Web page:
The notion is not particularly radical. After all, freedom of speech and freedom of assembly are considered fundamental human rights by most people — including, in theory, the 48 countries that voted in favor of the Universal Declaration of Human Rights — and they are widely regarded integral to labor rights as well.

    Within this framework, human rights are interdependent and mutually supportive, which means that defending human rights necessitates the defense of other rights, including workers’ rights. But many observers view treaties affirming social rights as weak, because they are not easily adjudicated, and some argue social rights are merely “aspirations,” rather than “real” human rights.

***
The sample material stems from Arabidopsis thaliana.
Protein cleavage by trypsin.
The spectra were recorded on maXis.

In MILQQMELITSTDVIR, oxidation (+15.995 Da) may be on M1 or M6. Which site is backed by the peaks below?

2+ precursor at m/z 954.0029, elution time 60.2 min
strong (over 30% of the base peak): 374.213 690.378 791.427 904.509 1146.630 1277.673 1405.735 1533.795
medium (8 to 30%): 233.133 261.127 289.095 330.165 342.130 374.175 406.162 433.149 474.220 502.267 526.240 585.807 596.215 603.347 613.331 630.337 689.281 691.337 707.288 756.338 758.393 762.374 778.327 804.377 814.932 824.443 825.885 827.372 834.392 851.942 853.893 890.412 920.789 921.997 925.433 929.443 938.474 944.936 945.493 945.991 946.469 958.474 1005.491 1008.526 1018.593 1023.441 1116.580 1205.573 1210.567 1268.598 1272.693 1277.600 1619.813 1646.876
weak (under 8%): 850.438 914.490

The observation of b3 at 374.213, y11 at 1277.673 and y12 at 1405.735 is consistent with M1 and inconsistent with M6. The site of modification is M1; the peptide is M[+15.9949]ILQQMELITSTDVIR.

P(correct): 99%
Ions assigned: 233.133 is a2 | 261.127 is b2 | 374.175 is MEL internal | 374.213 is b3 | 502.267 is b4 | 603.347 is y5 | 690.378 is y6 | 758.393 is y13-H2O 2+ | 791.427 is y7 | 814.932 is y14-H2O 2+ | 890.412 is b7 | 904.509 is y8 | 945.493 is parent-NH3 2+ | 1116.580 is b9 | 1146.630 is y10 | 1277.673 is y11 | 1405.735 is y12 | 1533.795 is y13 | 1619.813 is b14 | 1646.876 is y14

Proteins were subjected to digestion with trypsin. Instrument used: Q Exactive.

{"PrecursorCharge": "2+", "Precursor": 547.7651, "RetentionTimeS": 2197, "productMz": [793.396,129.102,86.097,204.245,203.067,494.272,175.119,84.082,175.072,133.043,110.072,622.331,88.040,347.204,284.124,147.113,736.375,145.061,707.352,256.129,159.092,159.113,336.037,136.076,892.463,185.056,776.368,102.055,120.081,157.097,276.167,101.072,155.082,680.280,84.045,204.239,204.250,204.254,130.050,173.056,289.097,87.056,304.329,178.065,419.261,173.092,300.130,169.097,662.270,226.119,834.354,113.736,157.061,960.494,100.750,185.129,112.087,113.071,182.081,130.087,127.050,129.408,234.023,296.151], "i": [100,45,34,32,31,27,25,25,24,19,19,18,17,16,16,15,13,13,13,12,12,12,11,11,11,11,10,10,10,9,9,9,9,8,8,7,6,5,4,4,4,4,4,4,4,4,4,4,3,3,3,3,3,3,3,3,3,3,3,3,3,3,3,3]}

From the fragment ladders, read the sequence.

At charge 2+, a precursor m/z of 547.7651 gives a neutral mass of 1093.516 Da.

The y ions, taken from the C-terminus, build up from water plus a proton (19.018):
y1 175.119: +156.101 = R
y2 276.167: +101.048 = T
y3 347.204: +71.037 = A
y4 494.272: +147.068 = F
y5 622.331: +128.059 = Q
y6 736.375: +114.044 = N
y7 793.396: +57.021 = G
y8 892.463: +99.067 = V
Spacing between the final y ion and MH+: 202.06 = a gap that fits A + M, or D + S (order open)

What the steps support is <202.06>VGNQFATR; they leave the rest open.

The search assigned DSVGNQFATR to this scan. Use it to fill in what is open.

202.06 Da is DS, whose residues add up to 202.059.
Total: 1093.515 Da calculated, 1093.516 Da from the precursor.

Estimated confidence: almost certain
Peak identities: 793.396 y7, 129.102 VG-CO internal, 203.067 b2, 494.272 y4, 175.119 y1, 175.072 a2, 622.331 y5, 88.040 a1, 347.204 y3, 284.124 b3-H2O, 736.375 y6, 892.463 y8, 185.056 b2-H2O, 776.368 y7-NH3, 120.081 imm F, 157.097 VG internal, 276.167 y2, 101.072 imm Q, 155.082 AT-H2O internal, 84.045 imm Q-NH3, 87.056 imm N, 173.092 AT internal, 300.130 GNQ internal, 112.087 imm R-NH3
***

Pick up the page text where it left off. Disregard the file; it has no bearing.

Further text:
Moreover, many governments work to undermine the labor rights movement. According to Mr. Kiai’s report, there is a concerted effort, within various nations and across the international community, to undermine fundamental labor rights.

    For instance, in 2012, the UN’s International Labor Organization (ILO) Employers’ Group argued that the right to strike, which is protected by Convention 87, does not exist. Convention 87, also known as the “Freedom of Association and Protection of the Right to Organise Convention,” is considered to be a “fundamental” convention of international labor law by the UN.

    In the United States, some states continue to offer incentives to companies that block unions from organizing at their businesses. For example, in 2014, the state of Tennessee offered Volkswagen $300 million to add a production line in its factory, “but the offer was contingent on the plant remaining non-unionized.” (A union was eventually formed at Volkswagen’s Tennessee factory, despite stiff opposition.)